Throughout the last six months over my marathon training, I’ve been secretly harbouring a goal of 4-hrs for my first marathon. Let me tell you, I think it is possible, but it is also a real stretch, considering my best half marathon was 1:58:02. I then incorporated speed workouts into my training with the goal of getting faster to finish as close to 4-hrs as possible. All along, I didn’t really want to say anything to people about my goal, because it is unlikely that I will be able to reach it. And I guess I didn’t want to have the inevitable question of ‘how long did it take you?’ – and the likely answer that was more than that goal time – put me in a funk or feeling like I failed at the race, when in fact I WILL HAVE RUN 26.2 MILES! That in itself is an incredible accomplishment, and I don’t want to have any disappointment to take away that feeling from me on or after race day.
So today when I read a blog post that was written for first time marathoners, I loved reading the following:
The first race isn’t about learning what you are capable of, it’s about learning you are capable.
When I have NEVER run 26.2 miles, I do not officially know that I am capable of doing this. I have walked this distance before, yes, but not run it. And certainly not with 30,000 other people around me. I have trained so hard to reach that finish line, and I mostly feel that I am capable of it. But there are still doubts.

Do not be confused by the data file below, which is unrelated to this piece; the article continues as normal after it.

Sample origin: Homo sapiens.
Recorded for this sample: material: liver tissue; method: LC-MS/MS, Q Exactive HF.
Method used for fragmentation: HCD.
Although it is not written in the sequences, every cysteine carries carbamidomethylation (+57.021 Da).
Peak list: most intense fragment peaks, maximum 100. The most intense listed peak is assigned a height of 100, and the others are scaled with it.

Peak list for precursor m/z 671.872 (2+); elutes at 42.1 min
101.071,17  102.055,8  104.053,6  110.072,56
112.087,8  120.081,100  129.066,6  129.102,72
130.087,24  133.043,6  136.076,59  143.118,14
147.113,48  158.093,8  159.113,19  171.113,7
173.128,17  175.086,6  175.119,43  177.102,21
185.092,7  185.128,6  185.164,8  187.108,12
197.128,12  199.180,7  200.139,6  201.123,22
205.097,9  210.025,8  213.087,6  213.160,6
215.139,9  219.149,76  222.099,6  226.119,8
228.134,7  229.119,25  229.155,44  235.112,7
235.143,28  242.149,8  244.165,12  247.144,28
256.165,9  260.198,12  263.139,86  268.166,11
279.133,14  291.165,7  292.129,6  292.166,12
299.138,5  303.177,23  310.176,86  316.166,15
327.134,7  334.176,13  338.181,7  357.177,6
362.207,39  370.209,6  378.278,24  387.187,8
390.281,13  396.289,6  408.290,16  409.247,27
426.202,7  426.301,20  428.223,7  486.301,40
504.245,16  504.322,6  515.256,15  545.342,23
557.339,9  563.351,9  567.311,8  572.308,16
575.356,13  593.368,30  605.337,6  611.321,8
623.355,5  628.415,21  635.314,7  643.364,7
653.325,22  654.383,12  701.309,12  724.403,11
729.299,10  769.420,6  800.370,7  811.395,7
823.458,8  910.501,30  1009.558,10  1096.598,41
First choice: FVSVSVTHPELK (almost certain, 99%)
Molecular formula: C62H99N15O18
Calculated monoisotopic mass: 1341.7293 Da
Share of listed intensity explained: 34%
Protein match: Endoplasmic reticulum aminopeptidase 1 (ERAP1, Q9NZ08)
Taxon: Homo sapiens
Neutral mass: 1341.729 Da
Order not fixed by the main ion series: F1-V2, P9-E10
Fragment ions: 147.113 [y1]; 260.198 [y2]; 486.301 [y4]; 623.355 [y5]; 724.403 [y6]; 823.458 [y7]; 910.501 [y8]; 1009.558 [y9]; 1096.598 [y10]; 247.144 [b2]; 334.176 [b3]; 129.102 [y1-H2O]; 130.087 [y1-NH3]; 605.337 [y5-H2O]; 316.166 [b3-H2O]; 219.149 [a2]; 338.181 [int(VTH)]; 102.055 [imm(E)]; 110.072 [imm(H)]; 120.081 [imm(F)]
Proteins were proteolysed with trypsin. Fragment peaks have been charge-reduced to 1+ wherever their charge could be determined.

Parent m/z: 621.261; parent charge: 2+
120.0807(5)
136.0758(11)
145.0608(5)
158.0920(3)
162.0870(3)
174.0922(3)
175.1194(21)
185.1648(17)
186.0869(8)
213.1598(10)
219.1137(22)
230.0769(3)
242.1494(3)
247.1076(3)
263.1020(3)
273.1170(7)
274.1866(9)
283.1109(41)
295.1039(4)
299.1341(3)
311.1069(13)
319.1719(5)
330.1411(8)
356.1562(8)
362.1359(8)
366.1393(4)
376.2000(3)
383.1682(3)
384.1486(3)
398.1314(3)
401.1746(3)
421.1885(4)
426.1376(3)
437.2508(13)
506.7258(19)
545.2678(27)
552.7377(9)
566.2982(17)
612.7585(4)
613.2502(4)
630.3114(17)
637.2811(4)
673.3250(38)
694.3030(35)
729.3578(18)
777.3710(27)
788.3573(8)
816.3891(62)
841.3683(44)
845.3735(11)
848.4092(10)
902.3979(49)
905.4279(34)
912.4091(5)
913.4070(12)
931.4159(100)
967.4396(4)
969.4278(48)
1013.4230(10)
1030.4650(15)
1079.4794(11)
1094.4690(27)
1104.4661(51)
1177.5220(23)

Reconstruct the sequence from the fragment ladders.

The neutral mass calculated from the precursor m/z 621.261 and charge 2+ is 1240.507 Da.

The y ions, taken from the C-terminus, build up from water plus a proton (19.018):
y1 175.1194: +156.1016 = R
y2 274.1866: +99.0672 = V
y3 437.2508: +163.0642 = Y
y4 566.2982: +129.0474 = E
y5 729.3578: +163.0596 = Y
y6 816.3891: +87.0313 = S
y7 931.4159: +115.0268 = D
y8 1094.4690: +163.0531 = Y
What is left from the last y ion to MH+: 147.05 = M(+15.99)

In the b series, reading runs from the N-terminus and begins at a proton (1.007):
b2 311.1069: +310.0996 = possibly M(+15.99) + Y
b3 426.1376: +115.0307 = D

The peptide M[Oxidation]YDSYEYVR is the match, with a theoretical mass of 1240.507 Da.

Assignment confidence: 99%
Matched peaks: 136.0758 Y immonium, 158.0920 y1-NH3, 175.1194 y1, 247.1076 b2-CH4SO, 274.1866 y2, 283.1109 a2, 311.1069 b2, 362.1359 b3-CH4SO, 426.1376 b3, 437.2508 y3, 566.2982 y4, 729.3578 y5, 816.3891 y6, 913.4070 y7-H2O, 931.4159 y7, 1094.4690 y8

The blogger also states:
The goal of the first time you do something should be to be inspired to return and do it again. Because you might run the best damn race ever, but if you aren’t happy, if you have a terrible time, you aren’t going to come back.
I have heard from several others who have run the Marine Corps Marathon in the past that this is an incredible event, one that you do not want to rush by as there are so many amazing sights and experiences to be had. I have been advised to slow it down on purpose to make sure I don’t ‘miss out’ on all that the event has. Of course, I have the Beat the Bridge to worry about (20 miles in), but overall, I have to remember that I only get one first marathon in my life. Just the one. And it will be over in about 4 1/2 hours (plus or minus). Whether that seems like a long time (and when you are running it, it seems like FOREVER!) or not, in reality, it will go by a lot faster for me than any other 4 1/2 hour time period of my life, if my half marathons are to be trusted.
So yeah, I’ll ‘worry’ about my time. But maybe I’ll remember this blog post and worry a bit less about that and be more open to enjoying the event. I want to enjoy it. And as long as I cross that finish line, I will be earning my PR! (That’s ‘personal record’ for those who don’t speak the running lingo.) So I’ll challenge myself on my pace, but I want to take it all in and be able to look forward to the next one. Which will be four weeks after the first.
One thought on “It’s about learning that I am capable”
I love the idea of just trying to enjoy the experience! what great advice! I’m proud of you for being able to do this, for running for those who can’t (like me!), and for picking a great cause to run for. I’d be just as proud if you ran down the driveway, or around the house. you do your best, and that’s all that matters. I will be thinking of you on 10/25. wish I could be there to cheer you on in person.